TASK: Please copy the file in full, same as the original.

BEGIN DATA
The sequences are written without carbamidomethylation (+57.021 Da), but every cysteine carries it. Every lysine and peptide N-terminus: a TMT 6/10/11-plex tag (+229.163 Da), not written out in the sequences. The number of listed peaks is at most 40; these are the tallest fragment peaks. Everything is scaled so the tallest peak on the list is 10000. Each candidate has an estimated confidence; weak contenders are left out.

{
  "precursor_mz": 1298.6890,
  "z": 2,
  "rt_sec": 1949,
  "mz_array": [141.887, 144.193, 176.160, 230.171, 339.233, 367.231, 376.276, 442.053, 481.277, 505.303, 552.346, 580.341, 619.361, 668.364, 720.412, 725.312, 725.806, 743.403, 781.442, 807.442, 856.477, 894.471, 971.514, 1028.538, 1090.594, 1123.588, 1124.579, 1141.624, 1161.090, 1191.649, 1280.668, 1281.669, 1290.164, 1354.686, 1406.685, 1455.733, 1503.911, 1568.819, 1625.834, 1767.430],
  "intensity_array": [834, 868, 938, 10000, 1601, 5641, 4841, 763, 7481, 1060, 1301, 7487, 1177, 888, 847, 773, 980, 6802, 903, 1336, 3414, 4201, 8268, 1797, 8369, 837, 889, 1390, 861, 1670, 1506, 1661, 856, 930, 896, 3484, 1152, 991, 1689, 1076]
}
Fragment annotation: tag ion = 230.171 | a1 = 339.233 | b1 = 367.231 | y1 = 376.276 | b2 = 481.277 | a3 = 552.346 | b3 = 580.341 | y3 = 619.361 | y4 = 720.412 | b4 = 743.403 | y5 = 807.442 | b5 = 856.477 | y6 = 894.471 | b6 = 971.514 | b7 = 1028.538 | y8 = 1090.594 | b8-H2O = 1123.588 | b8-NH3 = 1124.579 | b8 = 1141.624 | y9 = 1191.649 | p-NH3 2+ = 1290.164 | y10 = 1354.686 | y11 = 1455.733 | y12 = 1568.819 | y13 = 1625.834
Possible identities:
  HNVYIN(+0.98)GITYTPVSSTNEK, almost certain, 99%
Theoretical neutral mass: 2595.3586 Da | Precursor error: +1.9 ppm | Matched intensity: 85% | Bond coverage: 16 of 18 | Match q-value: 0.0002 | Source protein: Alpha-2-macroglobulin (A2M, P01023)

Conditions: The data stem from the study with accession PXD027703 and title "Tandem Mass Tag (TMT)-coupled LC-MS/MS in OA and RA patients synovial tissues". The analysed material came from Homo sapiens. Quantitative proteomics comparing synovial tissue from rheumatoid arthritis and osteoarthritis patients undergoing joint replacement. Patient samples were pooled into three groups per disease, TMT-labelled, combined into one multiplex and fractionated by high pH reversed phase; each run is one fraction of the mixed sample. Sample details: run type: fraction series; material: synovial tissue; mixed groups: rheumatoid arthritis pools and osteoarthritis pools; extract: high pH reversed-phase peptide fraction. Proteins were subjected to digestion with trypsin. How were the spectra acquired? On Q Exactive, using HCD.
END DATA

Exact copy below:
The sequences are written without carbamidomethylation (+57.021 Da), but every cysteine carries it. Every lysine and peptide N-terminus: a TMT 6/10/11-plex tag (+229.163 Da), not written out in the sequences. The number of listed peaks is at most 40; these are the tallest fragment peaks. Everything is scaled so the tallest peak on the list is 10000. Each candidate has an estimated confidence; weak contenders are left out.

{
  "precursor_mz": 1298.6890,
  "z": 2,
  "rt_sec": 1949,
  "mz_array": [141.887, 144.193, 176.160, 230.171, 339.233, 367.231, 376.276, 442.053, 481.277, 505.303, 552.346, 580.341, 619.361, 668.364, 720.412, 725.312, 725.806, 743.403, 781.442, 807.442, 856.477, 894.471, 971.514, 1028.538, 1090.594, 1123.588, 1124.579, 1141.624, 1161.090, 1191.649, 1280.668, 1281.669, 1290.164, 1354.686, 1406.685, 1455.733, 1503.911, 1568.819, 1625.834, 1767.430],
  "intensity_array": [834, 868, 938, 10000, 1601, 5641, 4841, 763, 7481, 1060, 1301, 7487, 1177, 888, 847, 773, 980, 6802, 903, 1336, 3414, 4201, 8268, 1797, 8369, 837, 889, 1390, 861, 1670, 1506, 1661, 856, 930, 896, 3484, 1152, 991, 1689, 1076]
}
Fragment annotation: tag ion = 230.171 | a1 = 339.233 | b1 = 367.231 | y1 = 376.276 | b2 = 481.277 | a3 = 552.346 | b3 = 580.341 | y3 = 619.361 | y4 = 720.412 | b4 = 743.403 | y5 = 807.442 | b5 = 856.477 | y6 = 894.471 | b6 = 971.514 | b7 = 1028.538 | y8 = 1090.594 | b8-H2O = 1123.588 | b8-NH3 = 1124.579 | b8 = 1141.624 | y9 = 1191.649 | p-NH3 2+ = 1290.164 | y10 = 1354.686 | y11 = 1455.733 | y12 = 1568.819 | y13 = 1625.834
Possible identities:
  HNVYIN(+0.98)GITYTPVSSTNEK, almost certain, 99%
Theoretical neutral mass: 2595.3586 Da | Precursor error: +1.9 ppm | Matched intensity: 85% | Bond coverage: 16 of 18 | Match q-value: 0.0002 | Source protein: Alpha-2-macroglobulin (A2M, P01023)

Conditions: The data stem from the study with accession PXD027703 and title "Tandem Mass Tag (TMT)-coupled LC-MS/MS in OA and RA patients synovial tissues". The analysed material came from Homo sapiens. Quantitative proteomics comparing synovial tissue from rheumatoid arthritis and osteoarthritis patients undergoing joint replacement. Patient samples were pooled into three groups per disease, TMT-labelled, combined into one multiplex and fractionated by high pH reversed phase; each run is one fraction of the mixed sample. Sample details: run type: fraction series; material: synovial tissue; mixed groups: rheumatoid arthritis pools and osteoarthritis pools; extract: high pH reversed-phase peptide fraction. Proteins were subjected to digestion with trypsin. How were the spectra acquired? On Q Exactive, using HCD.